Climb Mt. Shuksan via The Sulphide Glacier Route

Rate this Adventure Washington Shannon Ridge Trailhead

  • Activities:

    Hiking, Rock Climbing

  • Skill Level:

    Intermediate

  • Season:

    Spring, Summer, Autumn

  • Trail Type:

    Out-and-Back

  • RT Distance:

    16 Miles

  • Elevation Gain:

    6600 Feet

Scenic

Climb the Crown Jewel of the North Cascades up to 9,131 ft. for stunning mountain views, challenging rock and ice climbing, and vertigo-inducing heights. 

The Sulphide Glacier is the easiest and most popular route to the summit of Mt. Shuksan, and is a great beginner’s glacier + rock climb. More experienced climbers may enjoy the Fisher Chimneys route. The route described here makes for a very long two days because of its gradual, drawn-out approach (you’ll want trekking poles for this).

I joined Mountain Gurus for this climb and can’t recommend their services enough. As part of a 4-day Intro to Mountaineering Course, we spent each day learning the fundamentals of glacier travel, crevasse rescue training, ropes and rock climbing techniques, and general mountain safety guidelines.

You’ll begin at Shannon Ridge Trailhead, which is pretty easy to find and accessible for any type of vehicle. To get there, exit I-5 at Burlington and head east on Highway 20. Turn onto Baker Lake Road and continue 23 miles until you reach Shannon Creek Campground. Turn left on Forest Road 1152, drive just past a 4 mile marker, and take a sharp right onto Forest Road 1152-014 to the very end of the road. The parking lot is wide and flat, as is the road leading there, no need for a high-clearance vehicle.

To begin your hike, you’ll start out on an old road trail 2.5 miles up to Shannon Ridge, which will give you awe-inspiring views of the valleys and mountains around. Follow the ridge another 2 miles over a pass to your right, and continue on until you are at the southern wing of Mt. Shuksan with the summit pyramid in sight.

We ended up making a higher camp than we were expecting, a little above 6,000 ft., because it was a low-snow year and couldn’t find access to running water lower down. In any event, plan to camp on the snow and to melt snow for water, though you should be able to find some runoff you can boil or treat. The campsite we chose was truly an amphitheater of the North Cascades National Park, surrounded by jagged peaks from every angle.

On summit day you’ll slog across the (seemingly) never-ending Sulphide Glacier to the base of the rock pyramid, along the way passing the intersection of Fisher Chimneys on your left. You’ll want to be roped up to your team along the glacier as there are crevasse dangers on either side.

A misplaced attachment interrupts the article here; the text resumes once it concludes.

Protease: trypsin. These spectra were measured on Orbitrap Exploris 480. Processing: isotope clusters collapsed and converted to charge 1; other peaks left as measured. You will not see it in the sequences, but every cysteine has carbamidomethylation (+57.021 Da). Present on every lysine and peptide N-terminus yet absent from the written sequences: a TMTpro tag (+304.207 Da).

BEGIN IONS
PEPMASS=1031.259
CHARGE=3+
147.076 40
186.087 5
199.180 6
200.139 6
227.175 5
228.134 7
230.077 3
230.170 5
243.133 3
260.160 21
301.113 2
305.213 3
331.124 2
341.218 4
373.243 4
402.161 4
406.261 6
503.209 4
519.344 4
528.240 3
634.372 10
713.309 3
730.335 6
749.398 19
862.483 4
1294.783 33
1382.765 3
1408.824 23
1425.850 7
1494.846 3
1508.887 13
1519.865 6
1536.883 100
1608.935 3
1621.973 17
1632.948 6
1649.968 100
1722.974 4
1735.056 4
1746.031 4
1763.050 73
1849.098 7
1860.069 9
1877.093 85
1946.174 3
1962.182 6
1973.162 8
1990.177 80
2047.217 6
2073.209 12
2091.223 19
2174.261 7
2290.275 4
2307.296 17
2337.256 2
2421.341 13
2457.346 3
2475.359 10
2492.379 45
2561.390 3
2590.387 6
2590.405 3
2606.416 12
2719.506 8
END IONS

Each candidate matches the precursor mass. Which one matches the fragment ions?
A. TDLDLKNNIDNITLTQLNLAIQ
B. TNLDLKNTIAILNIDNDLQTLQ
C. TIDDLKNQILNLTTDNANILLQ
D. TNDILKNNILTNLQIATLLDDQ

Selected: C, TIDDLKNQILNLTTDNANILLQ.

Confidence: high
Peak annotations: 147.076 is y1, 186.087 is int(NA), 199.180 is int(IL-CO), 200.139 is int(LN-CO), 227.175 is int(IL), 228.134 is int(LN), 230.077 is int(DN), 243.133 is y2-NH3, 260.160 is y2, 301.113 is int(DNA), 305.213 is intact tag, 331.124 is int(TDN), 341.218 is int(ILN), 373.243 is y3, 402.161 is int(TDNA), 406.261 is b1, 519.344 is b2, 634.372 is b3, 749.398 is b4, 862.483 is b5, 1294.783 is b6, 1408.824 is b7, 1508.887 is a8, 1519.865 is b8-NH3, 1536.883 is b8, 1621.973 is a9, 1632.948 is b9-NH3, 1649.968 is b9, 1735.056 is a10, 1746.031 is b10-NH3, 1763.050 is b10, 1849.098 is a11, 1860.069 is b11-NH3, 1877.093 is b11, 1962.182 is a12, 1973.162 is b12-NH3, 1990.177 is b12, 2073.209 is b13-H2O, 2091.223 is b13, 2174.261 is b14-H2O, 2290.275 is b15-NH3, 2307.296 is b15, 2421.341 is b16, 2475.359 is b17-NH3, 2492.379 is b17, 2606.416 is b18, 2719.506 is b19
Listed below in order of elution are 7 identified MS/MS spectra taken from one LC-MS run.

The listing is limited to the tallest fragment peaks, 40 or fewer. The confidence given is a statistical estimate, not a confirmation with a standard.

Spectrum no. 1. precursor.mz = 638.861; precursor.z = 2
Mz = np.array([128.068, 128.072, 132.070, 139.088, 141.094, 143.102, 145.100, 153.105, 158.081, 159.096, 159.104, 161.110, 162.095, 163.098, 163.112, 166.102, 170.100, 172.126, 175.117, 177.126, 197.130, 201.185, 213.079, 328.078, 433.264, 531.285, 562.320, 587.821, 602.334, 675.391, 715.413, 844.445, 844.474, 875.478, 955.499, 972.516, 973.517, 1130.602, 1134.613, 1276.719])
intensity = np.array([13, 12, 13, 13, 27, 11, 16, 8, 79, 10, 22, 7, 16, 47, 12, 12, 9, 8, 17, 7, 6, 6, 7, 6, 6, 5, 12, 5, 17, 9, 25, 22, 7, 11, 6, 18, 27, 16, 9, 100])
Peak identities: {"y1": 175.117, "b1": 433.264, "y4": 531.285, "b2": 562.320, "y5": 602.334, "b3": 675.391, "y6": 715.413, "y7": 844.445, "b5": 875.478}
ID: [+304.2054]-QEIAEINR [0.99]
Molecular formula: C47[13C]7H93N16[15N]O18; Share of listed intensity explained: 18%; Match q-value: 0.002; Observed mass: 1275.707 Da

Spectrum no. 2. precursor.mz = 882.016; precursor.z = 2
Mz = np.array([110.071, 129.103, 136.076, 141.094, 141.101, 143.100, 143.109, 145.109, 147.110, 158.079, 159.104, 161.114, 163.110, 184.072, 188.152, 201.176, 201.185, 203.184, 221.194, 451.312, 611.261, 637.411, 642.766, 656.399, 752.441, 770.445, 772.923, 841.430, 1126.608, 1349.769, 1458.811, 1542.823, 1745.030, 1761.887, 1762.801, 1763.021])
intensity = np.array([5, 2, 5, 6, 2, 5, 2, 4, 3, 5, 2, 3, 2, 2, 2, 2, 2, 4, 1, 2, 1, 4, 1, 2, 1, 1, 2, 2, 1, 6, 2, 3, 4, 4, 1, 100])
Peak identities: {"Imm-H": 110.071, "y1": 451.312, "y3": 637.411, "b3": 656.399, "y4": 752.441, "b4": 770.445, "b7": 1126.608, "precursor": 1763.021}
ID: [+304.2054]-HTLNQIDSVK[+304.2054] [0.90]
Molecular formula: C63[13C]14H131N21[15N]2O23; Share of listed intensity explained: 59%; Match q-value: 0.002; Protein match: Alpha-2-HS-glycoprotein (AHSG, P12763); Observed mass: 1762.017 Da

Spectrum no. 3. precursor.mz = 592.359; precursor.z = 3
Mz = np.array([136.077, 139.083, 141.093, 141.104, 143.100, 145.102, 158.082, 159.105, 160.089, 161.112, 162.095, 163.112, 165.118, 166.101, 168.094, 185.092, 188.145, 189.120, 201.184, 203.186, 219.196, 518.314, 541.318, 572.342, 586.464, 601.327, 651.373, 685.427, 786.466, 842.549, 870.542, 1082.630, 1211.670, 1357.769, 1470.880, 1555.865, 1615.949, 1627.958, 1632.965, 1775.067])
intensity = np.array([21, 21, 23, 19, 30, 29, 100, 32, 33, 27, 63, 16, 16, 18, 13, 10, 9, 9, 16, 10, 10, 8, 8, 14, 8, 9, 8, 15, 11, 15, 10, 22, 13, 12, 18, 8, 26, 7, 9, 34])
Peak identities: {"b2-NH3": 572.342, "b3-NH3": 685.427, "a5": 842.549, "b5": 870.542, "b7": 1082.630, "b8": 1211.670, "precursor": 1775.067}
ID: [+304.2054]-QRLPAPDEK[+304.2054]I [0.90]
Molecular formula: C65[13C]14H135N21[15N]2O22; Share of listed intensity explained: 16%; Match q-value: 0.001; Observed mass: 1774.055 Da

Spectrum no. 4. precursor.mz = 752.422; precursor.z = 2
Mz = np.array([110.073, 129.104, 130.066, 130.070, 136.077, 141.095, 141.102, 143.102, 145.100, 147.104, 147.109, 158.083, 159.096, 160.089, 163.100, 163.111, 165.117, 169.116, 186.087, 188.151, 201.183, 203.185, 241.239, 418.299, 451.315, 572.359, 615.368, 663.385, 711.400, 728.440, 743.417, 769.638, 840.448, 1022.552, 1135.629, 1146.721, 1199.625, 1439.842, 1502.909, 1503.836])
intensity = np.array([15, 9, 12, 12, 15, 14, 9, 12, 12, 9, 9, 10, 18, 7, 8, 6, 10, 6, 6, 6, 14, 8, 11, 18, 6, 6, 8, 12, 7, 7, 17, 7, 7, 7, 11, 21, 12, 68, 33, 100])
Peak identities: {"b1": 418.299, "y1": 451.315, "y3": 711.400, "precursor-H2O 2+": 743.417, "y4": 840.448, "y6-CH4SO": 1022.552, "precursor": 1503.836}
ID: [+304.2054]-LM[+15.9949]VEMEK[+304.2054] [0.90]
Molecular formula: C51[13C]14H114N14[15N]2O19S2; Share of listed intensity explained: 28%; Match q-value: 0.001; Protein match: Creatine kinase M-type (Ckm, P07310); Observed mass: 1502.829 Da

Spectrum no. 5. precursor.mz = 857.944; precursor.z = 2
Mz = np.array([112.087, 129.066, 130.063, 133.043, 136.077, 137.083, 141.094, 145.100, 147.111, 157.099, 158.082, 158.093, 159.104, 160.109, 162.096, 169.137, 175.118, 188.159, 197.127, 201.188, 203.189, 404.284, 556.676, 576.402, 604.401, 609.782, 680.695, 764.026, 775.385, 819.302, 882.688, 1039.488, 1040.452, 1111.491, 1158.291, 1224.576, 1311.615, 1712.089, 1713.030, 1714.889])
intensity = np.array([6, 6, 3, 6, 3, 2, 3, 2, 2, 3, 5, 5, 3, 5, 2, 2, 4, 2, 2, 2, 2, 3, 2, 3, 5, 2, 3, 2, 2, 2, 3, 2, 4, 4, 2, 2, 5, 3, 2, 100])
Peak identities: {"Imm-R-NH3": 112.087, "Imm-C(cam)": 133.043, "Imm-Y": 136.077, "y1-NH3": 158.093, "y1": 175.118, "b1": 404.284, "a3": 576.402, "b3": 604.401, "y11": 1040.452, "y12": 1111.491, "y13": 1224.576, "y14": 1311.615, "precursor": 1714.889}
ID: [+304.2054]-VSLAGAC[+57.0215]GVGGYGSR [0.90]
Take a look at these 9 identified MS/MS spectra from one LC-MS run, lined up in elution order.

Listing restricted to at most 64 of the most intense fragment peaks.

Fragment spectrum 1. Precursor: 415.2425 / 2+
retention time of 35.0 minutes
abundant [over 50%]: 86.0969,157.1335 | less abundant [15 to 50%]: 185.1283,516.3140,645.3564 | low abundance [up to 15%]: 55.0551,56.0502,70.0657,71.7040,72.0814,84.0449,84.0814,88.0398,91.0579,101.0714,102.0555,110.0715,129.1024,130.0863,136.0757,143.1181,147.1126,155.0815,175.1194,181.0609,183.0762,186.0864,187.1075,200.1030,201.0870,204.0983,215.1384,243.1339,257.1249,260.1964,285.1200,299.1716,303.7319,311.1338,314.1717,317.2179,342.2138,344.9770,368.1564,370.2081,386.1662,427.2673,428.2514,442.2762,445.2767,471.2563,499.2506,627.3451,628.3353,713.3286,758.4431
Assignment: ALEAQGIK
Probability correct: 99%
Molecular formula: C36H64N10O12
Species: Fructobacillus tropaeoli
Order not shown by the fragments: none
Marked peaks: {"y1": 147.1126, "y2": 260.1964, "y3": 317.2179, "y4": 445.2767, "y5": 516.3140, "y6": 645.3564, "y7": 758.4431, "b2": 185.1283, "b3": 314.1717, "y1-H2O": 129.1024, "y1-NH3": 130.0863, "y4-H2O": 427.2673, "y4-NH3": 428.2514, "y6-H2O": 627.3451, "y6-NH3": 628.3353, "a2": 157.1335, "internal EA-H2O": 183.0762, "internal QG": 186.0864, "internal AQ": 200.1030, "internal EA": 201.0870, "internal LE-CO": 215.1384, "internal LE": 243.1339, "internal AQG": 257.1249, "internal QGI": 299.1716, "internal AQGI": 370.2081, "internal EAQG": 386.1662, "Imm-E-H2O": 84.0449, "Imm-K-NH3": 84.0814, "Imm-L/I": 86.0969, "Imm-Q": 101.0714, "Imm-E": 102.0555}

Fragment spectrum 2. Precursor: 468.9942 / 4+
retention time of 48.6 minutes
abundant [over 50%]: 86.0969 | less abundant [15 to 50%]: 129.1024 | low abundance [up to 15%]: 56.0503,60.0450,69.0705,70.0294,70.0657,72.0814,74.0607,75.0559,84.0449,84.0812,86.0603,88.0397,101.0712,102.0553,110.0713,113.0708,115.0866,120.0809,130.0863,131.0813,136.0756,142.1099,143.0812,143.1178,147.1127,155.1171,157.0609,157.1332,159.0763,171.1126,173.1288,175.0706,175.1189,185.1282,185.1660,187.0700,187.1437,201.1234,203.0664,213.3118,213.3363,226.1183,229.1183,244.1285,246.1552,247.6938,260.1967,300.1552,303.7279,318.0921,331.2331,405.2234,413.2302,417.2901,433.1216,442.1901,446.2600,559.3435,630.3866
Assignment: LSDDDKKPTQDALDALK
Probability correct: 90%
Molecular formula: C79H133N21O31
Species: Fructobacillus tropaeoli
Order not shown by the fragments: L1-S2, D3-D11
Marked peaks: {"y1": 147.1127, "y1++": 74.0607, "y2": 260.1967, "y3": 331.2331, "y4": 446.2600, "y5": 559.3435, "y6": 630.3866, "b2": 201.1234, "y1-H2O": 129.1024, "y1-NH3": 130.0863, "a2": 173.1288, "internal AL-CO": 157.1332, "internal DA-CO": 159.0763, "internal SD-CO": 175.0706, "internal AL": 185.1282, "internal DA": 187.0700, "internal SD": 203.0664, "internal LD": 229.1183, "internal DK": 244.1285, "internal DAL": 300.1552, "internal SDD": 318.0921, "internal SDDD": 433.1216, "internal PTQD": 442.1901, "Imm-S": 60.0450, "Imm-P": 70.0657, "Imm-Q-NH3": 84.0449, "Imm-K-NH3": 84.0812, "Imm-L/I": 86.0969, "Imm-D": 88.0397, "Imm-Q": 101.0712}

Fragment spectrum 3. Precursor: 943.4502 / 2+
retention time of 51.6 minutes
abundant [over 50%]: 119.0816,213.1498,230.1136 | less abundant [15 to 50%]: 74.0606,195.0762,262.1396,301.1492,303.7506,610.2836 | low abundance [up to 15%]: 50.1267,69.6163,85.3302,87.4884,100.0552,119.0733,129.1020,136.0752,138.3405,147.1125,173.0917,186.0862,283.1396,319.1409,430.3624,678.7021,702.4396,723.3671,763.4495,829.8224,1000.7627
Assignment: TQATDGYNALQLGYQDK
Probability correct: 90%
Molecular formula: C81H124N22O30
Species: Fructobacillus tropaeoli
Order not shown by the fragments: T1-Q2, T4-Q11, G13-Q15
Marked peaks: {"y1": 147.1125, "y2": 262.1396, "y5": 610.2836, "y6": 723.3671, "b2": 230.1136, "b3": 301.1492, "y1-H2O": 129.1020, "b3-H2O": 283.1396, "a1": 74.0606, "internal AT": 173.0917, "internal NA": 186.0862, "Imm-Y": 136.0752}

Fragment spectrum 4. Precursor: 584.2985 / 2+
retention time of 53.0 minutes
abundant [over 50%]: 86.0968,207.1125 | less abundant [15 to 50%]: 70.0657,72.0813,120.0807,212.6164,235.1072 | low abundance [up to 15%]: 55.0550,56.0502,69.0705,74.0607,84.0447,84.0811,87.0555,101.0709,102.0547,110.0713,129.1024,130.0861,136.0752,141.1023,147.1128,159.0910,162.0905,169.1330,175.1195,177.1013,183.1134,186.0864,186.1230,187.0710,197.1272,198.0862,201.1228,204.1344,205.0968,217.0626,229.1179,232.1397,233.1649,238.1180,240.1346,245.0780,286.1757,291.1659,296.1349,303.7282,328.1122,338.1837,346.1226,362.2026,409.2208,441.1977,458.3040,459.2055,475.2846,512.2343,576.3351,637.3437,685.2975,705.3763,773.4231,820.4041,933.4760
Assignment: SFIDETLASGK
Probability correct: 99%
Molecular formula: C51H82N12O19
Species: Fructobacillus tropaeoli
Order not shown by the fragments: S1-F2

The summit pinnacle is a 400 ft. tall rock pyramid that is pretty straightforward and decorated with numerous anchors and ropes from older expeditions. The easiest and most direct way up is through a class 3-4 gully that may be covered in snow or ice earlier in the season. Later in the season, this gully may become a “bowling alley” of loose rocks. Use your judgment and forego the summit if conditions seem unstable.

Once you’ve made it to the top, take a few deep breaths and pat yourself on the back! Like so many places in the North Cascades NP, the higher you go, the more rewarding the views. A sea of peaks looks up at you from below the summit of Shuksan, and hidden from view until the top is Mt. Baker looming to the west.

As always, begin early (alpine start ~ 3 or 4am) so you have the advantage of hard, frozen snow for your crampons to grip into. This is a particularly popular climb so the later you begin, the more chances you have of running into a bottleneck up the summit gulley or crowds at the top of the rock pinnacle.

Astonishingly, there is a pit toilet about 200 ft. downhill of the high camp overnight area. It is very exposed (both for the user and for audiences above), so be prepared to use your blue bags if necessary. 

Pack List

  • North Cascades National Park Permit
  • Trekking poles
  • Ice axe
  • Crampons
  • Crampon-compatible mountaineering boots
  • Helmet
  • Alpine harness
  • Ice tool, snow pickets, ice screws, rope
  • Crevasse rescue kit
  • Headlamp + extra batteries
  • Overnight snow camping gear (tent, stove, cookware, sleeping bag, etc.)
  • Navigational gear
  • 2+ liters of water
  • Means to boil or treat water with iodine
  • Plenty of food
  • Blue bags for human waste
  • First aid kit, emergency GPS spotter
  • Emergency bivvy or shelter
  • Sun protection, storm protection, plenty of layers!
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Rachel DavidsonExplorer

Mountain climbing, trail running, and writing all about it. New to Seattle! Hit me up to show me around or go on an adventure.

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